Starboard Value LP, the activist hedge fund managed by Jeffrey Smith has been a major shareholder of Yahoo! Inc. (NASDAQ:YHOO) dating back to the third quarter of 2014. Since then, Smith has pressured Yahoo! Inc. (NASDAQ:YHOO) to unlock the full shareholder value of the company by spinning off its Yahoo! Japan stake, committing to more share buybacks, and even by considering a merger with AOL, Inc. (NYSE:AOL), in whom Smith also opened a position during that same quarter. Previously, he successfully lobbied for the spinoff of the tech giant’s 15% stake in Alibaba Group Holding Ltd (NYSE:BABA), which was great news for investors when Yahoo announced its intentions to do so.
CNBC’s David Faber recently questioned Smith about why he keeps putting pressure on Yahoo! to commit to more share buybacks and other requests. Smith said that they are trying to help Yahoo! by giving them options to unlock the full value of the company.
“For us it is just about value and they can sure do the right thing for the company and the shareholders. So as it relates to Yahoo! if you add up the pieces, if you add up Alibaba and Yahoo! Japan and the cash that’s worth more than the market-cap of the company, plus you are still getting the operating business, which has $1 billion in EBIDTA. So, it’s not personal, it’s not picking on the company and I don’t think anybody else is picking on the company. It’s just about value and if we can help the company, if we can help the management and board unlock that value and figure out how they can make some changes that improve value for the company then that’s good for shareholders,” Smith said.
When Smith’s Starboard Value LP first opened a position in Yahoo! it insisted on Yahoo! merging with AOL, Inc. (NYSE:AOL), though that is no longer the case. Smith said that their initial consideration was that Yahoo! could merge its operating business with AOL and get full value for its Alibaba Group Holding Inc (NYSE:BABA) stake in a tax efficient manner through that. But Yahoo! found its own way to cash in on that lucrative stake in Alibaba in a tax efficient manner, by spinning the stake off into its own company. Smith feels that merging with AOL still has some strategic benefits and could work out, though he believes it doesn’t make as much as sense as it did before the Alibaba IPO.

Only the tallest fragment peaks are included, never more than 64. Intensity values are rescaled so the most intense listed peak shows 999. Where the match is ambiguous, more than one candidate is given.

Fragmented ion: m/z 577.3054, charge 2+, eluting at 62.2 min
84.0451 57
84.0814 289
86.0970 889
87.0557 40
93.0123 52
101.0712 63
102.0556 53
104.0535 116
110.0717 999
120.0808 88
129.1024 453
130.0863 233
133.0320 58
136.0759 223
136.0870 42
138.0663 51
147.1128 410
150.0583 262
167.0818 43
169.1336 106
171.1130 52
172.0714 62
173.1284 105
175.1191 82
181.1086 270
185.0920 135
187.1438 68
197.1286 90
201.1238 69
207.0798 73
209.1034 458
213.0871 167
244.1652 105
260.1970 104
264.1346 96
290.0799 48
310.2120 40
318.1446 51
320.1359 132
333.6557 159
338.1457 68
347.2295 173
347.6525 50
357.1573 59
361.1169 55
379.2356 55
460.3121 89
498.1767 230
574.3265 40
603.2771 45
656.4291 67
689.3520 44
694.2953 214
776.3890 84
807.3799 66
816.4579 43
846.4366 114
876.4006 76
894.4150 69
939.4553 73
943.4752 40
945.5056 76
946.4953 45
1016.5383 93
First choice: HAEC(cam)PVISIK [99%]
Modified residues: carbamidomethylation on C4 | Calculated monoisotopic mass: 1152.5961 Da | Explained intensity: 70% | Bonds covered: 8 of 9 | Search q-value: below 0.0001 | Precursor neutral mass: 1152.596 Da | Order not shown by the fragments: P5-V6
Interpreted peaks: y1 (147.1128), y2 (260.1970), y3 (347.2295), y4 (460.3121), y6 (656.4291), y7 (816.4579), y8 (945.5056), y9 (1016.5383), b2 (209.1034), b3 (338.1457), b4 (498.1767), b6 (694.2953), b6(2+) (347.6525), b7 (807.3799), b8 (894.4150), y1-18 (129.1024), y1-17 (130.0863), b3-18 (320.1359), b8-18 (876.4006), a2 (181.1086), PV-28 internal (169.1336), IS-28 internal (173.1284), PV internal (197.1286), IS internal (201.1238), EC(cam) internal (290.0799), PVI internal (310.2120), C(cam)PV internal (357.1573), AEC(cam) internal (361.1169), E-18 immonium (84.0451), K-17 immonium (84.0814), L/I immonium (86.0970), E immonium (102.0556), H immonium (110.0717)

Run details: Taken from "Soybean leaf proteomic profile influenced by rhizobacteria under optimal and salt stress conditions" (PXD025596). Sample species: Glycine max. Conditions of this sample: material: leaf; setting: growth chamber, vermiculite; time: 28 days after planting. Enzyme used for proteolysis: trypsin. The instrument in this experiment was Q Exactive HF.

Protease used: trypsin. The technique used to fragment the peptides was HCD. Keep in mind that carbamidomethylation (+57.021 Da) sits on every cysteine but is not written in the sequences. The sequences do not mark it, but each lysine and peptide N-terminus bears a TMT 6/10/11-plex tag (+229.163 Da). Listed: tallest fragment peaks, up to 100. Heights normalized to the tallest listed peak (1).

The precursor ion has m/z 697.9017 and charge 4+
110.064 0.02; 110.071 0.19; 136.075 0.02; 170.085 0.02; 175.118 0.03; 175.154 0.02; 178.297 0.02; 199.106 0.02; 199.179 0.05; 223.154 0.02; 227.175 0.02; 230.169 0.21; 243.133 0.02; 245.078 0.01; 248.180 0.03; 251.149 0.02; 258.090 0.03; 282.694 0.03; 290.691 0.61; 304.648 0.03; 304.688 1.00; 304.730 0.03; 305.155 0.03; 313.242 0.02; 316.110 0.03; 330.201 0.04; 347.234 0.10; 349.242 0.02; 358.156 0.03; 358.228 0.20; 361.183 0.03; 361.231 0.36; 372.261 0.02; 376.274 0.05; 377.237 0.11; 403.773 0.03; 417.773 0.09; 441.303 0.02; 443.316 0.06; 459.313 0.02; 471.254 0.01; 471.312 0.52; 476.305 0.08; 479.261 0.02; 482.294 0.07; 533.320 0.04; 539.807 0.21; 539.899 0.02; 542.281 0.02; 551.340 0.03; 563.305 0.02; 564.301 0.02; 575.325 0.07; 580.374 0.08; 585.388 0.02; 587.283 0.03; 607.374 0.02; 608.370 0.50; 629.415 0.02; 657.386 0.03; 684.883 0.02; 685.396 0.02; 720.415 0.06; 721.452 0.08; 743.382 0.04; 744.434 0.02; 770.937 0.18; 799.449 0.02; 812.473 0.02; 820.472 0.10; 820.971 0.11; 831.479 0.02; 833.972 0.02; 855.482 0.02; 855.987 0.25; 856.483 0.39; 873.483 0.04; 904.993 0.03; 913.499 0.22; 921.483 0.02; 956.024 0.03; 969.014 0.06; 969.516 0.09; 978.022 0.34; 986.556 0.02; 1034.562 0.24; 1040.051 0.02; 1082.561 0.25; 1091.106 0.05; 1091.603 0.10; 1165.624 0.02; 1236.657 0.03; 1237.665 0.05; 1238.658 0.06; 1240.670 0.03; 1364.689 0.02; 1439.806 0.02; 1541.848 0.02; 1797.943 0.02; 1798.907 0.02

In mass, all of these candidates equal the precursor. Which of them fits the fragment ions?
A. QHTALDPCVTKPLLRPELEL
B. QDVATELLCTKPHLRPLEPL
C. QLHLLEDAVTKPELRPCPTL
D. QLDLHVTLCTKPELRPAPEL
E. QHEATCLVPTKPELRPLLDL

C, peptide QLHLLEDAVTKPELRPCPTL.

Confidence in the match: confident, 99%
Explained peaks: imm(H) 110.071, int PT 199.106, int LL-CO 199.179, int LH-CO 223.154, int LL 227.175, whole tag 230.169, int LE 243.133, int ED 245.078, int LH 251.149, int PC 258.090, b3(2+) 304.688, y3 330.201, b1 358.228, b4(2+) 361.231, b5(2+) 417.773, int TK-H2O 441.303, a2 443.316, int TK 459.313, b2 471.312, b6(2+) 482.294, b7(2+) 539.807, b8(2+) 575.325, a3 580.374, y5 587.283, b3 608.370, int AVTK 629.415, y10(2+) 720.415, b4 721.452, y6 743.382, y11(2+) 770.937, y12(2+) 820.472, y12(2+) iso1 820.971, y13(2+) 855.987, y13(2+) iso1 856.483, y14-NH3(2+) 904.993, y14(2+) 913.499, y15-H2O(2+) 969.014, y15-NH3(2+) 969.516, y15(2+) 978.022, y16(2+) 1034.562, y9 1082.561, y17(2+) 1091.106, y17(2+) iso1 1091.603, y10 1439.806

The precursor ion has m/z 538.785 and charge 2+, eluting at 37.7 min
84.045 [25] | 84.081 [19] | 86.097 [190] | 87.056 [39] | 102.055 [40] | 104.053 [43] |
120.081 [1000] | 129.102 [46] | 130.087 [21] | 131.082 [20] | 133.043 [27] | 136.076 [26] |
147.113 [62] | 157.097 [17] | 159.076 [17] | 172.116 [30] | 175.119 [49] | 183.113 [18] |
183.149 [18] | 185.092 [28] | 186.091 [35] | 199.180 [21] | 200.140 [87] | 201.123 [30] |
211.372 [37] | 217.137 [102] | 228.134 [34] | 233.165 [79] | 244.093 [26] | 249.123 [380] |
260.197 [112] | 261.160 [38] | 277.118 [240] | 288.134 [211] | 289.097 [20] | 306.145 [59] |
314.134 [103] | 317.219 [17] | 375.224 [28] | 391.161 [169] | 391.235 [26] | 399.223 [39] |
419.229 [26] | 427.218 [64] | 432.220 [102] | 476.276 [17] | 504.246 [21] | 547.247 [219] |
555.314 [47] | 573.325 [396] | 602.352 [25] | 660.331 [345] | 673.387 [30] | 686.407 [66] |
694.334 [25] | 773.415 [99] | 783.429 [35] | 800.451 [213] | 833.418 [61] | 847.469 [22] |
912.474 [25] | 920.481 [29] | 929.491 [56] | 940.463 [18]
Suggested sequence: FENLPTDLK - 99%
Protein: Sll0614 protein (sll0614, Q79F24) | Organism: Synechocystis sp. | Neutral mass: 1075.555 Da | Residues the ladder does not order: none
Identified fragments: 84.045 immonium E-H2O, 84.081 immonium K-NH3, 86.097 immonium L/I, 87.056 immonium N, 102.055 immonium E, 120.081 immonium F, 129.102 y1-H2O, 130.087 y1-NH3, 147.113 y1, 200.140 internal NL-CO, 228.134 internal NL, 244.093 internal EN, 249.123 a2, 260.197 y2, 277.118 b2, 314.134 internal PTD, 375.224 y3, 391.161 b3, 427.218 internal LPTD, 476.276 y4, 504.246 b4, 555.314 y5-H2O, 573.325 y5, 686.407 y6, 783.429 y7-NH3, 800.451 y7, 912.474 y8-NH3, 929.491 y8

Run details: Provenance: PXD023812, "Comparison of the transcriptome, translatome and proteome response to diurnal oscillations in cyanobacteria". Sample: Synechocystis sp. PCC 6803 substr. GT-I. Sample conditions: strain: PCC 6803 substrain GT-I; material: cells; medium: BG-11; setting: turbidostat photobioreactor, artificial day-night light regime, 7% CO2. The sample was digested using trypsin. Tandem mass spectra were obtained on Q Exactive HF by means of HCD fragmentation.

Smith’s hedge fund has just a 0.83% stake in Yahoo!, which currently consists of 7.72 million shares valued at $390.16 million, however the position is important for Smith, representing nearly 9% of his entire equity portfolio, and he pointed out that Starboard has had a lot of good conversations with Yahoo despite his relatively small ownership position. He thinks the most important thing for Yahoo! at the moment is to improve its operations. He pointed out that Yahoo!’s revenues were pretty much flat for the last few years, but their EBIDTA has gone down by $600 million, mainly due to increased operating costs.
“[…] We want them to focus on improving the operations of the business. We want them to focus on also spinning off or doing something with Yahoo! Japan,” Smith said.
Smith’s fund was recently crowned activist investor of the year by the The Activist Investing Annual Review 2015, after a 2014 campaign that included a hugely successful proxy fight victory over Darden Restaurants, Inc. (NYSE:DRI). Smith was also successful this year in pushing Staples, Inc. (NASDAQ:SPLS) and Office Depot Inc (NASDAQ:ODP) to merge, two companies in which he had positions, much as he tried to do with Yahoo and AOL.
Following activist funds like Starboard is important because it is a very specific and focused strategy in which the investor doesn’t have to wait for catalysts to realize gains in the holding. A fund like Starboard can simply create its own catalysts by pushing for them through negotiations with the company’s management and directors. In recent years, the average returns of activists’ hedge funds has been much higher than the returns of an average hedge fund. Furthermore, we believe do-it-yourself investors have an advantage over activist hedge fund investors because they don’t have to pay 2% of their assets and 20% of their gains every year to compensate hedge fund managers. Soon, we’ll be releasing a new quarterly newsletter written by former activist hedge fund analyst Michael Bland that tracks 10 or so activist campaigns at any given time.